Going Bovine

Going Bovine - Libba Bray I'm at a loss for what to say about this book. It's a testament to Libba Bray's writing talent that such a bizarre book has such a large readership, and that is meant as a compliment. I'd wondered why the book had such vague, disconnected summaries, and then I read the book, and it made sense. It's a vague disconnected book with the full randomness of life thrown in your face. There are some jewels of wisdom within the "random", but if you're looking for a plot that makes sense, this isn't the book for you. Throughout reading, my thoughts could best be summarized as "What on earth is this weirdness and why is it so good?" I can see how some readers could easily see the ending as a cop-out, and it is an undeniably strange book that messes with your mind but in doing so, delves to the core of who we are as human beings. Rating: 4/5

What Happened to Goodbye

What Happened to Goodbye - Sarah Dessen I missed the good old Sarah Dessen writing. Yes, her stories are often formulaic, but most of the time, they each have a special something to set them apart. I wasn't thrilled with her last two unremarkable books, Lock and Key and Along for the Ride, but I was glad to see the uniqueness shine through in her latest, What Happened to Goodbye. It's emotionally honest, sweet, and utterly relatable, leaving me with a smile and lots to ponder after finishing. I think Dave could have used some more character development, but he's a new classic Dessen boy. Sarah Dessen's books are always going to have a special place in my life and on my bookshelf, some books more than others, and I look forward to seeing what she comes up with next! Rating: 5/5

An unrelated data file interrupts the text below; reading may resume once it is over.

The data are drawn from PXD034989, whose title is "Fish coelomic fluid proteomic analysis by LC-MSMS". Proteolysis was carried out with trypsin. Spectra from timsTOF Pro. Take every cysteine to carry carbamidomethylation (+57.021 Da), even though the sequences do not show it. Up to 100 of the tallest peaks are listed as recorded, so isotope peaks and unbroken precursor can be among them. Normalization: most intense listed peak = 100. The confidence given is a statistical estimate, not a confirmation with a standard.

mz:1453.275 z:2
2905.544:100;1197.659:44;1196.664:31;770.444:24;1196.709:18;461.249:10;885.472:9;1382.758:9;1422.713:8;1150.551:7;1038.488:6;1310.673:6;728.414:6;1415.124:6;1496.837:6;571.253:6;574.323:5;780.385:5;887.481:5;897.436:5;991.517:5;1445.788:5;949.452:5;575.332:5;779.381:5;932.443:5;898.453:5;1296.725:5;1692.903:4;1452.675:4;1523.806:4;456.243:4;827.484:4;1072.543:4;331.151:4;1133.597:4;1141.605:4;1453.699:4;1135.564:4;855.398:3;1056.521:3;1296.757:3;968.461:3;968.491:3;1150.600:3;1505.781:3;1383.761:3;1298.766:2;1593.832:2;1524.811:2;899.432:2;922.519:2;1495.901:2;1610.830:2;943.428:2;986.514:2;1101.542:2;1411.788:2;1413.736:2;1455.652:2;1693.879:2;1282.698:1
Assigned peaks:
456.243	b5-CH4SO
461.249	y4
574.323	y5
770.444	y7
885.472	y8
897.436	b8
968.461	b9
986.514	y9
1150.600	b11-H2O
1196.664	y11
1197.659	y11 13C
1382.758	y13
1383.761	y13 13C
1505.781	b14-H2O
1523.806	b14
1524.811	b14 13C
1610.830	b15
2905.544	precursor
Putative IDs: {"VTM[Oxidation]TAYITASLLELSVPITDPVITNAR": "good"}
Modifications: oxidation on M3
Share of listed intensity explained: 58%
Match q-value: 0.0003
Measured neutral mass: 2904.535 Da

Annoying: The Science of What Bugs Us

Annoying: The Science of What Bugs Us - Joe Palca, Flora Lichtman I'm not sure how scientifically accurate this book is, but I'd like to know. I liked how much of a starting point this book was in prompting my own research on a variety of different topics, but the annoyances featured most prominently were, well, annoying. I'm not interested in trivial annoying sounds and annoying smells. I'm interested in deeper interpersonal annoyances, for instance. Those are the annoyances that really matter and cause real problems, in my opinion. I also thought there was minimal organization to the book, which bounced between topics haphazardly. I would have loved a more linear format. It wasn't what I expected. There were scientific explanations of *some* annoyances, but none of which I cared about.

Between Here and Forever

Between Here and Forever - Elizabeth Scott I had recently mentioned how hit or miss Elizabeth Scott's books are, and was thrilled to discover that this one was definitely a hit! It was a predictable, fluffy story, and much more repetitive than necessary (Seriously, how many times do I need to hear that you're tired of living under your sister's shadow, I don't need to read that every other sentence), but overall, a fabulous story about finding happiness in yourself. It's an emotionally honest story, so even though you probably don't have a comatose sister, you'll still be able to see parts of yourself in the various characters. Word of warning, though, this is one story where you don't want to read the summary. Don't you hate it when huge plot points are revealed near the end of the story, but you saw them coming because of the summary you read before even opening the book?